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Contact: Elena Hartwell - elenahartwell@gmail.com and visit me on the web at www.elenahartwell.com

Spotlight on Arleen Williams

Arleen Williams is a Seattle novelist, memoirist, and co-author of a dozen short books in easy English for adults. She teaches English as a Second Language at South Seattle College and has worked with immigrants and refugees for close to three decades. 

To learn more, please visit www.arleenwilliams.com and www.notalkingdogspress.com.

The Interview of Author Arleen Williams -- Part II

Scroll Down for Part I

Your memoir, The Thirty-Ninth Victim, is about the tragic death of your younger sister at the hands of the Green River Killer. Writing about those events must have been incredibly difficult, though perhaps also cathartic. Tell us about what drew you to write the memoir and what the experience was like for you to relive such a horrific event.
Unfortunately "event" isn't quite the right word. It sounds too quick, too brief. I was an ex-pat, married to a Mexican national, and living in Mexico in 1983 when my sister disappeared. I returned to Seattle to be with my family. My sister's remains were not found until 1986. My marriage fell apart. I remarried. Gave birth. Raised my daughter. Life went on, but with an enormous dark shadow over me. I didn't have the full story of what happened to my sister and I was haunted by my ignorance for 20 years.
On my father's 80th birthday, November 31, 2001, Gary Ridgway was arrested. My father died two months later. And I was falling apart. My husband encouraged me to try writing. He knew I'd been keeping journals for years, knew counseling wasn't helping, and knew I needed a creative release. Together we found a description for a year-long program through the University of Washington Extension that said something about turning journal into memoir. My two professors, Robert Ray and Jack Remick, encouraged me to dig deep and find the truth. I wrote and cried and wrote some more. I visited the Green River Task Force offices, read the evidence, talked with detectives and slowly began to understand. Ray and Remick continued their encouragement and I completed the manuscript. The decision to publish was more difficult than the writing, but I knew I'd been silent for too long, I knew I needed to find voice, not as a writer per se, but as a human being.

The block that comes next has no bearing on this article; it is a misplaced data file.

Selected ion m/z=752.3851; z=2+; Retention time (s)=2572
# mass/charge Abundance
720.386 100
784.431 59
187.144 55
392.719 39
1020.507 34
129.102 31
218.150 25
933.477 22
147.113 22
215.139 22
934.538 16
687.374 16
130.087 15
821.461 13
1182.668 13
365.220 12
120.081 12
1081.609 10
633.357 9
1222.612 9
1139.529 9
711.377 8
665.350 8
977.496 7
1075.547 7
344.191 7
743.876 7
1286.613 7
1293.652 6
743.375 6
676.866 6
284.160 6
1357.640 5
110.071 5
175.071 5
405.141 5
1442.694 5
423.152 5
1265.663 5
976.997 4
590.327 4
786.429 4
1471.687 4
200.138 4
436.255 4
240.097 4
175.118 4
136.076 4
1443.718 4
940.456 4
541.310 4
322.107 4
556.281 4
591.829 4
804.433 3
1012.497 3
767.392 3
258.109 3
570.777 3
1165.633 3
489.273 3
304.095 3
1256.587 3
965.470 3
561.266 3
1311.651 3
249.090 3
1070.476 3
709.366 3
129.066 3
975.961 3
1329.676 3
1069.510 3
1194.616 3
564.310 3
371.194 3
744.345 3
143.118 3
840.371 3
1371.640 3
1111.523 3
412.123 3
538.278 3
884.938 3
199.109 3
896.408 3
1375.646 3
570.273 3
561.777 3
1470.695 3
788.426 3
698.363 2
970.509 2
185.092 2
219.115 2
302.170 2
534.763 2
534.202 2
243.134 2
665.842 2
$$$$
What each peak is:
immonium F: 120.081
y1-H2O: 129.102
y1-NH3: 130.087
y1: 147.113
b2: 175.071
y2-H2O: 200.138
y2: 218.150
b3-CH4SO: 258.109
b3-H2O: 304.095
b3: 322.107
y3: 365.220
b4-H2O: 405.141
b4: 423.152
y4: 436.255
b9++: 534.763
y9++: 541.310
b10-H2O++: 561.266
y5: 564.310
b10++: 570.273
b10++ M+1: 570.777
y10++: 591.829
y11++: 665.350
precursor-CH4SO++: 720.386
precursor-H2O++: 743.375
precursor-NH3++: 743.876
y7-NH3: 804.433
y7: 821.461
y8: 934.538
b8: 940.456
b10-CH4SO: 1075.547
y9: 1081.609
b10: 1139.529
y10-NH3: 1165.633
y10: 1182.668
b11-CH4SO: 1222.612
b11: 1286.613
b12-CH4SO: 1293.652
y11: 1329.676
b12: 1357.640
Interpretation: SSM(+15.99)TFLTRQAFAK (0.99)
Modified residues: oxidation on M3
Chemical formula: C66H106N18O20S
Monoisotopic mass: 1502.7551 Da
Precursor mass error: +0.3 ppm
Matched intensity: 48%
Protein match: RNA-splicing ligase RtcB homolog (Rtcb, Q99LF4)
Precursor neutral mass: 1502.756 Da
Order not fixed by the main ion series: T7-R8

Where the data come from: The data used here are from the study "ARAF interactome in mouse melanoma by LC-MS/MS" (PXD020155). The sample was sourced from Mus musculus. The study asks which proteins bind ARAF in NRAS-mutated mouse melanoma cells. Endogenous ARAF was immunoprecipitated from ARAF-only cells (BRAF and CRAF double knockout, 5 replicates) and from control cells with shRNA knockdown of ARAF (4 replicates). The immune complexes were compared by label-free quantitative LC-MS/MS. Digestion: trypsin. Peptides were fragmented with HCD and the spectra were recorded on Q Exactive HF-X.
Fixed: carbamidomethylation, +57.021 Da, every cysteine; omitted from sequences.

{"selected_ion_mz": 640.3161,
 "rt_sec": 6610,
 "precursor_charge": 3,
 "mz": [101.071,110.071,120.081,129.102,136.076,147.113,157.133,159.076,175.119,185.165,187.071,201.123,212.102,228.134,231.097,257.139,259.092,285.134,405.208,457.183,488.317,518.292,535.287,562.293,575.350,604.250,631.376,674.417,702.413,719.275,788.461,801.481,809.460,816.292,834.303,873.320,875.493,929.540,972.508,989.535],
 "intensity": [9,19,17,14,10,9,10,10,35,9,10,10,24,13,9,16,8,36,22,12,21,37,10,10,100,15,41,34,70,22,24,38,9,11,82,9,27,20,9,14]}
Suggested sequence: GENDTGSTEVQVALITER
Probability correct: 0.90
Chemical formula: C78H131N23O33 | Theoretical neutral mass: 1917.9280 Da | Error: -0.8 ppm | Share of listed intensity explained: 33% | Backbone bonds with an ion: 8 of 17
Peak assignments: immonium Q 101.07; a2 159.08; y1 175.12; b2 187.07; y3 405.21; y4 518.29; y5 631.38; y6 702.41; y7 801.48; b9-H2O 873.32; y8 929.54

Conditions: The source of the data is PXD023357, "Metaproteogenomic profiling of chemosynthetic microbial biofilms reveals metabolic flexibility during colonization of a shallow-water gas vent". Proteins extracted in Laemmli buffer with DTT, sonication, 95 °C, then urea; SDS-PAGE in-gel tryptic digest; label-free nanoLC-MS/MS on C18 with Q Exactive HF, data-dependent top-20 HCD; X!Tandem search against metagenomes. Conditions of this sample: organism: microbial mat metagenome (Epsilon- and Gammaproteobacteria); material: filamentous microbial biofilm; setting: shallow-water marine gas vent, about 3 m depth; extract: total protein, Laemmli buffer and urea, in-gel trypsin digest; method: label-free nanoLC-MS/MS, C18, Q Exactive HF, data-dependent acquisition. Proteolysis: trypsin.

The Thirty-Ninth Victim was released in 2008. It will be re-released by Booktrope next year along with a companion memoir titled Moving Mom.

You have been published by Booktrope, CreateSpace, and Blue Feather Books LTD. What has been the best and the most difficult aspects of your different roads to publication? 

I have been very fortunate. I decided early on - about 80 rejections into the search - I didn't want to go the agent route. I figured I just plain didn't have a chance, so I started searching small presses. In 2004 I was offered a contract for The Thirty-Ninth Victim from an indie press with a focus on books by women for women. Things got a little shaky when they were bought out by Blue Feather Books. Fortunately, despite BFB's lesbian fiction niche, they honored the contract and published my memoir. More than that, they were kind and supportive to a newbie writer with a difficult story to tell. I will always be grateful for the opportunity they gifted me.

When I switched to fiction and wrote The Alki Trilogy, I was more convinced than ever I wanted to work with a small press, but Blue Feather Books was not a good fit. I began a new search, found Booktrope, and got lucky again. I'd say the one-on-one communication, team support, and on-line community all reinforced my choice.